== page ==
As a landlord, the well-being of your tenants is a top priority. Beyond ensuring timely rent payments and maintenance, there’s an unseen factor that can significantly affect tenant satisfaction: indoor air quality.
To understand what this means and what you as a landlord can do to enhance air quality, we sat down for a chat with Francesca Brady, the CEO and Co-Founder of AirRated.
Francesca Brady is the CEO and Co-Founder of AirRated, an indoor air quality certification company setting the benchmark for air standards. Elevated from Head of Research to CEO in 2020, she is deeply committed to enhancing air quality and fostering healthier environments. An active member in the air quality community, Francesca advises on various initiatives and frequently speaks on the topic at educational and industry events. Her efforts earned her spots on Forbes’ 30 under 30 in 2021 and Management Today’s 35 under 35 in 2022. Her contributions with AirRated have been recognized alongside notable figures like Dame Catherine Bingham and Karen Blackett OBE.
Up to FIVE times more pollution indoors than outdoors
Did you know that the air inside a home can be up to five times more polluted than the air outside? And, perhaps even more astonishingly, did you know that indoor environments that aren’t well-ventilated can have the same impact on your cognitive performance as two pints of beer?
As Francesca points out, air quality isn’t just a health concern; it’s a comfort and quality of life issue that can affect tenant satisfaction, tenant retention and the reputation of your buildings.
So, how come air quality is often so bad?
Well, sometimes, the culprits are not those you may expect. Let’s start by having a look at some of the things that can contribute to bad air quality and that can easily be mitigated by tenants.
- Candles. Candles, while delightful, can compromise air quality. When burning candles, ensure your space is well-ventilated. Beeswax candles are preferable as they produce less smoke and harmful pollutants.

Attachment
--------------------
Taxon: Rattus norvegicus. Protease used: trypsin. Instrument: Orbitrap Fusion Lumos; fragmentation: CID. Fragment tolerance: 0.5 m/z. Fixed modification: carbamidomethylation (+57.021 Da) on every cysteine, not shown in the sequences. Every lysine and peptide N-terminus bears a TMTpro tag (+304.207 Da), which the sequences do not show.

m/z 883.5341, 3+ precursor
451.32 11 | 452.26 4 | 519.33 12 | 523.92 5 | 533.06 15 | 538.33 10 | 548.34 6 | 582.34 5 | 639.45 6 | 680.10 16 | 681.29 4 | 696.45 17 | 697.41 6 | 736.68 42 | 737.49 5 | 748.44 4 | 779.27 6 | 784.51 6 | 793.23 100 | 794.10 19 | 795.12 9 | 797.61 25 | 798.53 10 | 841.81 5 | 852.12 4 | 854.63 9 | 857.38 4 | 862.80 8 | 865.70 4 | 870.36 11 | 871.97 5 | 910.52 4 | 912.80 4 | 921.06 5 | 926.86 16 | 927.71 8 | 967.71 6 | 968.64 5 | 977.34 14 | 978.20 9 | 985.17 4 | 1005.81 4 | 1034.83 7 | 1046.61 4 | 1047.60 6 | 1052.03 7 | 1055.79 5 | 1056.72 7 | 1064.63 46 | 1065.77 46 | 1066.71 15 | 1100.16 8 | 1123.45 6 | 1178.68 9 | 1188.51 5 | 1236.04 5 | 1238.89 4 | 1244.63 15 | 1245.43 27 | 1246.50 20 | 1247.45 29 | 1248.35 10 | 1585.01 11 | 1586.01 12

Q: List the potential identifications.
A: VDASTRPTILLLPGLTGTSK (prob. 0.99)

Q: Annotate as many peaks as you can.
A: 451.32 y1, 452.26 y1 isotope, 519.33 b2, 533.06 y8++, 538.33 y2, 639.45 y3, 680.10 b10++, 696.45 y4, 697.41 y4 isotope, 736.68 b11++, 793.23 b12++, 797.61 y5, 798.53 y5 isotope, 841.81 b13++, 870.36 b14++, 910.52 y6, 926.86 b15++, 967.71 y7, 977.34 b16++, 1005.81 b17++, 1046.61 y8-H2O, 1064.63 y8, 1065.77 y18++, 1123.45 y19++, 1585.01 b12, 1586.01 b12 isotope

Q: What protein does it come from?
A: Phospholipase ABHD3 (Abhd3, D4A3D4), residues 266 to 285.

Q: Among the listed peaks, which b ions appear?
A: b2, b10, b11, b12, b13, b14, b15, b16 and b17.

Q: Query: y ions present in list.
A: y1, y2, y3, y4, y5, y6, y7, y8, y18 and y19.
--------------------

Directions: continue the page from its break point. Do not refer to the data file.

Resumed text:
- New furniture and carpets. New materials and new furniture can emit VOCs (volatile organic compounds). To avoid toxic materials, it’s essential to pay attention to labels. For instance, products with the STANDARD 100 by OEKO-TEX® certification have undergone rigorous testing against up to 350 toxic chemicals.
- Wood-burning stoves. Wood-burning stoves, with their rustic charm and cosy warmth, can be a delightful addition to any home. However, despite their appeal, they pose concerns as their emissions can compromise both indoor and outdoor air quality, potentially affecting health and the environment.
- Dirty kitchen fan filters. Extractor fans in kitchens and bathrooms play a crucial role in maintaining optimal indoor air quality. Over time, these fans can accumulate dirt and grease, especially in kitchens where regular cooking occurs.
Actionable steps for landlords to improve indoor air quality
We’ve had a look at some of the actions tenants can take to improve airdoor quality. Now, let’s dive into what you as a landlord can do to enhance the indoor climate. Turns out, quite a lot!
Encourage Second-hand Furniture
Encouraging tenants to consider second-hand furniture can be a win-win. Older furniture has typically off-gassed most of its VOCs (volatile organic compounds), which are a major source of indoor pollution. Such small guidance can lead to a healthier living environment and enhance your reputation as a health-conscious landlord.
Ensure trickle ventilation is not blocked